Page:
The burning question: Should you even bother with XDoclet 1.2 or should you wait for XDoclet 2? XDoclet 2 is a complete rewrite of XDoclet that addresses many of the problems of XDoclet 1.2. These problems include:
In XDoclet 1.2, the source of metadata is limited to JavaDoc-style
tags. This means you can't generate code from an arbitrary source of metadata, such as a database schema or XML.
XDoclet 1.2 modules are implemented as Ant tasks (and
subtasks). This limits XDoclet's use to be within an Ant or Maven build.
Extending XDoclet 1.2 involves writing custom modules using a
clumsy template language, requiring you to learn a new language to write XDoclet templates.
The biggest change with XDoclet 2 is in its underlying design. XDoclet 2 is actually made up of three parts: The core code generation engine (Generama), metadata sources, and plugins. Generama takes a metadata provider as input and feeds the metadata to one or more plugins that generate code. The wonderful thing about a metadata provider is that it doesn't have to come from JavaDoc--you can write a metadata source to draw metadata from virtually anything, including (but not limited to) database schemas, XMI files, or even another language source file (imagine being able to use XDoclet with Ruby). On the output side, a plugin takes the metadata and feeds it to a template for generating code. In generama, the template language is pluggable and can be anything you want (as long as there's a plugin for it). Out of the box, Generama comes with template plugins for working with Velocity and Jelly. So, now that I've told you about Generama, how does XDoclet 2 fit into the picture? Well, XDoclet 2 is just an implementation of Generama that uses a QDox metadata provider to draw from JavaDoc-style tags. In other words, XDoclet 2 is just a specialized version of Generama. All this is well and good, but how does it affect you as an XDoclet user? It depends on your perspective and a little bit on how well XDoclet 2 plugin writers preserve backward compatibility. If you are someone who uses XDoclet for custom code-generation and don't use the out-of-the-box modules that come with XDoclet 1.2, then a lot changes for you. Writing a custom XDoclet 2 plugin is completely different than writing a custom XDoclet 1.2 module. How it's different is a different topic altogether, but suffice it to say that you'll be starting over if you switch to XDoclet 2. If you use the out-of-the-box modules with XDoclet 1.2 then a switch to XDoclet 2 won't be quite so bad for you. The doclet tags may or may not change, depending on whether or not the plugin writer preserved backward compatibility with XDoclet 1.2. With any luck, you won't need to change any of your tagging when you make the switch. On the other hand, your build file will most definitely change. In XDoclet 1.2, modules were implemented as Ant tasks and subtasks. But in XDoclet 2, there is only one Ant task--the "xdoclet" task. This task takes plugins as subelements in the build file, with each plugin responsible for generating a particular artifact. For example, to generate remote interfaces, local interfaces, and a deployment descriptor for EJBs in XDoclet 1.2, your build may contain something like this:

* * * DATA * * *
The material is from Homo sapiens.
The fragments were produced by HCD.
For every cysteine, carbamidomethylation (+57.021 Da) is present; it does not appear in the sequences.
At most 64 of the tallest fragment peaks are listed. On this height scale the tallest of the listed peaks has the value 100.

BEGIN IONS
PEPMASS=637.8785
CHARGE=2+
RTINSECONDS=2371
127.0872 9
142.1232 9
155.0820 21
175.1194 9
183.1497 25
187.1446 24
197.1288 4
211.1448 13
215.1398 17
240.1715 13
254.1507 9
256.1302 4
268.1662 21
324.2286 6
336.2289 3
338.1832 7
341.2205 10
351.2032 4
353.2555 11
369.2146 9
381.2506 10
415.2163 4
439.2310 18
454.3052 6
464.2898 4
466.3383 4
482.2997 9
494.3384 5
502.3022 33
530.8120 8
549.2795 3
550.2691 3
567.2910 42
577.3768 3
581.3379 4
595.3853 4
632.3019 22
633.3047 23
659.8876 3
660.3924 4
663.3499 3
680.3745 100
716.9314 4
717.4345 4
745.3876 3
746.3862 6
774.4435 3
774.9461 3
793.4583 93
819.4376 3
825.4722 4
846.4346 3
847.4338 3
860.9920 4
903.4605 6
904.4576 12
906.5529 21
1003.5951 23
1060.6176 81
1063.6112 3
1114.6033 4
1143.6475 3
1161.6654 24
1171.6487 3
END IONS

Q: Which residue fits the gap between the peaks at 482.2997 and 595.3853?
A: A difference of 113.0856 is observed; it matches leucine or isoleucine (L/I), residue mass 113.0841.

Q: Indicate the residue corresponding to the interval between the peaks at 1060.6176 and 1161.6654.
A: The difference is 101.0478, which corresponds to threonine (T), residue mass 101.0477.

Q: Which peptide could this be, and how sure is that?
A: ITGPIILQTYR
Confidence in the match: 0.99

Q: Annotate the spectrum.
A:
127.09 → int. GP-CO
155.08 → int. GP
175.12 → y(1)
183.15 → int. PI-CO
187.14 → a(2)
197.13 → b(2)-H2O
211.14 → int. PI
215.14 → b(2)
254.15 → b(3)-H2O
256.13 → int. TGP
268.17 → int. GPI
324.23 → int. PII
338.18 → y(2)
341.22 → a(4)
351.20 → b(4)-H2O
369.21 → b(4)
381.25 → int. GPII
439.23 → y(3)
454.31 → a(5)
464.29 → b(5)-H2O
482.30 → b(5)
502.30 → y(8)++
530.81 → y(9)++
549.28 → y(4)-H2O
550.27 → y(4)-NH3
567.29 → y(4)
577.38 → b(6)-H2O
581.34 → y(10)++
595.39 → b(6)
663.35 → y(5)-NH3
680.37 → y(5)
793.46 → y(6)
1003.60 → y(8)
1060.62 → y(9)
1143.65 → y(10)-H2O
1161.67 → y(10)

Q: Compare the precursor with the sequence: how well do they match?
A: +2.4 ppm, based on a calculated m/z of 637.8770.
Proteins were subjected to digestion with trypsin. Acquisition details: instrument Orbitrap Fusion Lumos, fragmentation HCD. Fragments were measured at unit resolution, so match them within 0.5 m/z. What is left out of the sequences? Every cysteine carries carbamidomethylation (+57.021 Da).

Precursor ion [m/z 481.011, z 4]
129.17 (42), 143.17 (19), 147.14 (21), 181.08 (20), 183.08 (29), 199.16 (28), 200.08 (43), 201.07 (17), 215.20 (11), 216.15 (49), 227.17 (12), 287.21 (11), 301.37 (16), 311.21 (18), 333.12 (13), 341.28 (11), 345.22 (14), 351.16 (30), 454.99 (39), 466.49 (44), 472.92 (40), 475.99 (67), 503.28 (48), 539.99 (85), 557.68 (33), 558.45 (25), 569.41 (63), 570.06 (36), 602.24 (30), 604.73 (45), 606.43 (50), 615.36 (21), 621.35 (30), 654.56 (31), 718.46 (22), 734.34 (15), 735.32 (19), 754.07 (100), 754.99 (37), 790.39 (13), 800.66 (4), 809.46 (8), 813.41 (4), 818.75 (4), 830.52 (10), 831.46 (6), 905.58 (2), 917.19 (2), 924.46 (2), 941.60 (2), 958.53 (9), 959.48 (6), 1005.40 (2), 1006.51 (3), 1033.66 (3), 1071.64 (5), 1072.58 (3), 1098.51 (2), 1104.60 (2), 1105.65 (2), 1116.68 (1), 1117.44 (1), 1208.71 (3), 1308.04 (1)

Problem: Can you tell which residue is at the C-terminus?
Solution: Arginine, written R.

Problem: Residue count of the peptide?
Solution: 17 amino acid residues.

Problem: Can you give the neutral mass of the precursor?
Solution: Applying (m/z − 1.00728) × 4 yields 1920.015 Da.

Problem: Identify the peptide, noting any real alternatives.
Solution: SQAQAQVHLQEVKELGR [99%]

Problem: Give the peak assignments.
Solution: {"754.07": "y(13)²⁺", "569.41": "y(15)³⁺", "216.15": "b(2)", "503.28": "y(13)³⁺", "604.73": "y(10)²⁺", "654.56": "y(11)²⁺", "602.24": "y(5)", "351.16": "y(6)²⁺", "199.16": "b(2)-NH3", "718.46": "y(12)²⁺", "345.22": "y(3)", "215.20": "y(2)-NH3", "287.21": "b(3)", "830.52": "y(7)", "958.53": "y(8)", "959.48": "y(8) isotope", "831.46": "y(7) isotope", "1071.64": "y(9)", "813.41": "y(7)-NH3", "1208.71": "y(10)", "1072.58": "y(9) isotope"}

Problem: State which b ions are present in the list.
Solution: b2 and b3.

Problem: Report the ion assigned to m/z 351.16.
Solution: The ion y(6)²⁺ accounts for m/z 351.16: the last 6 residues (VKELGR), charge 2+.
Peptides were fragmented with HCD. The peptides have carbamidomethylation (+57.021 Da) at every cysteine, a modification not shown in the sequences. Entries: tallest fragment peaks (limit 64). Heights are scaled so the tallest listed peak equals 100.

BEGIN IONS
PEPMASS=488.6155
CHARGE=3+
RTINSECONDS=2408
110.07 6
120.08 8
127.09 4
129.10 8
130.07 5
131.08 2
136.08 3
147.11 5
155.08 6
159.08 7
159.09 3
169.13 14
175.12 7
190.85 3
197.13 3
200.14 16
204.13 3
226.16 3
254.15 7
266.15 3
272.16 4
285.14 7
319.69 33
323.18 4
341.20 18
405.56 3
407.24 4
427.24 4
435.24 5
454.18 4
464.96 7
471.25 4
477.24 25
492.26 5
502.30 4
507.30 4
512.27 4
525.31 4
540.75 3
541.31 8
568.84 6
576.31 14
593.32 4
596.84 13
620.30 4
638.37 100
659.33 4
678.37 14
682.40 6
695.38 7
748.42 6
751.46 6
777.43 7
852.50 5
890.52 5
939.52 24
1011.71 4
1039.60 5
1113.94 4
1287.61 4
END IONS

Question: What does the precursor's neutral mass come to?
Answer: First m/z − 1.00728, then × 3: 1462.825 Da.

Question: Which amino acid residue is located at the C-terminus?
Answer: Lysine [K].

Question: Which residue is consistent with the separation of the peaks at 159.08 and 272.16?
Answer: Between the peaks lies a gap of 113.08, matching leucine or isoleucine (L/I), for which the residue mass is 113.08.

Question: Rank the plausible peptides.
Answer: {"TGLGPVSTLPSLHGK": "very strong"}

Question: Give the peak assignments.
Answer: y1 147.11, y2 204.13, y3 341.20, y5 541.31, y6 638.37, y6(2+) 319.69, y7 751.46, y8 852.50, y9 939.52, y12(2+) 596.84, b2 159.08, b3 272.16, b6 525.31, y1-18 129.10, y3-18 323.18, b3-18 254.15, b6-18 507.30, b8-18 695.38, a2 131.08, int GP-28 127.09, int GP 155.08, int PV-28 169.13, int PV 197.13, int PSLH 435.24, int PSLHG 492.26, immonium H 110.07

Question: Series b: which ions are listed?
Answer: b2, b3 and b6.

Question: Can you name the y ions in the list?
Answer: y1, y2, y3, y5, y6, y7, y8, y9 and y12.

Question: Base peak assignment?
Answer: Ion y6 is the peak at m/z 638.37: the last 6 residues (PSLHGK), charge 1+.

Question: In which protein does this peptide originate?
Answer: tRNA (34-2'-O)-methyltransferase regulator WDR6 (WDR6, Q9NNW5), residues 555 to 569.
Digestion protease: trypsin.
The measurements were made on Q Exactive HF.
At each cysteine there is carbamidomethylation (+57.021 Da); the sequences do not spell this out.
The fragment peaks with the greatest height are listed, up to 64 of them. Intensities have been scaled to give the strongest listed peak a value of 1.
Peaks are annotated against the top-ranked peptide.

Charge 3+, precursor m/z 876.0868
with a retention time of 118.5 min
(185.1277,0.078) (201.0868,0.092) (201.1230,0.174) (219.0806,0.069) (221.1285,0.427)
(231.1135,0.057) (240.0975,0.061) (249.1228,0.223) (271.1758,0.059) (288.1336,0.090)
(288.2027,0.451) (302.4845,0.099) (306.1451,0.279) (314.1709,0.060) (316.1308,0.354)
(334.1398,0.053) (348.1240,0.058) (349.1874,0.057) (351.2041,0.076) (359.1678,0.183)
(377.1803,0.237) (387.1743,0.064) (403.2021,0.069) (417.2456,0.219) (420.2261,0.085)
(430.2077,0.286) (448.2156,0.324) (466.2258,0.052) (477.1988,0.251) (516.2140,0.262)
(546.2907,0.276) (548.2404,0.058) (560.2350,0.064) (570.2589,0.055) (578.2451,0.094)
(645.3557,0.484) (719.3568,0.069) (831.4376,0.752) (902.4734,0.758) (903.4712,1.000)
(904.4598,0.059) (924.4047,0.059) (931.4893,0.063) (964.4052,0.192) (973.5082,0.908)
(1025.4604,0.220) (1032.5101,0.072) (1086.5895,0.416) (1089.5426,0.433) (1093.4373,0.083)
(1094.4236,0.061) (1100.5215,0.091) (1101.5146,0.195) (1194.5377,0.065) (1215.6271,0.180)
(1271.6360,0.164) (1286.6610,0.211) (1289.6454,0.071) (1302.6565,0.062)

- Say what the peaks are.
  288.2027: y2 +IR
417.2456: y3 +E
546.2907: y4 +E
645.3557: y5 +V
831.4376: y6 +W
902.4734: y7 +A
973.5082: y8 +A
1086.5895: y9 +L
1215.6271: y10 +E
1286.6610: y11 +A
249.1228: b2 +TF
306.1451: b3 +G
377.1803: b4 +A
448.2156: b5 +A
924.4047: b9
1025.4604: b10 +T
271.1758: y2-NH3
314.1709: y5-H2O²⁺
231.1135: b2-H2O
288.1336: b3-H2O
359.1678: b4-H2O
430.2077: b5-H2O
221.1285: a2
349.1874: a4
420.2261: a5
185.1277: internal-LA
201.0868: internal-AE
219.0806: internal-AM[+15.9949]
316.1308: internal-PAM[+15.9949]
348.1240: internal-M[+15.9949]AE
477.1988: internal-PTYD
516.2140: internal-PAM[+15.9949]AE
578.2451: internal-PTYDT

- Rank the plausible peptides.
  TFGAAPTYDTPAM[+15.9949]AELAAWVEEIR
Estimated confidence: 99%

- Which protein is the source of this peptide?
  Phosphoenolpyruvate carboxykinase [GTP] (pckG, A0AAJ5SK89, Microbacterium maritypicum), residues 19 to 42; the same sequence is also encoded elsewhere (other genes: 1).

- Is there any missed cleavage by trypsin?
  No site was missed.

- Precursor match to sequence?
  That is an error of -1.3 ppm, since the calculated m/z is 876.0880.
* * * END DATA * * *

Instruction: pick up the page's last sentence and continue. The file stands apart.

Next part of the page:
To accomplish the same thing in XDoclet 2, your build would contain something like the following:
The <component> elements load the plugins into the XDoclet container. (XDoclet is a Picocontainer, by the way.) Now that you've seen how XDoclet 2 will differ from XDoclet 1.2, the question still remains: Should you bother with XDoclet 1.2 or wait until XDoclet 2? If you are working on a project that would benefit from code generation (do you have any repetitive boilerplate code?) today then don't wait...start taking advantage of XDoclet 1.2 right away. It's worth it if it saves you the hassle of managing duplications in you code. When XDoclet 2 comes along, the transition should be relatively smooth. The core of XDoclet 2 (Generama and the XDoclet 2 ant tasks) are reasonably stable today. However, XDoclet 2 doesn't offer near the same selection of plugins as XDoclet 1.2. For example, as of this writing there still aren't XDoclet 2 plugins for generating utility classes or value objects for EJBs and there's nothing Struts or WebWork-related yet. These will surely come with time, but it will still be some time before XDoclet 2 has a broad enough selection of plugins to make it usable for most projects. [ December 09, 2003: Message edited by: Craig Walls ]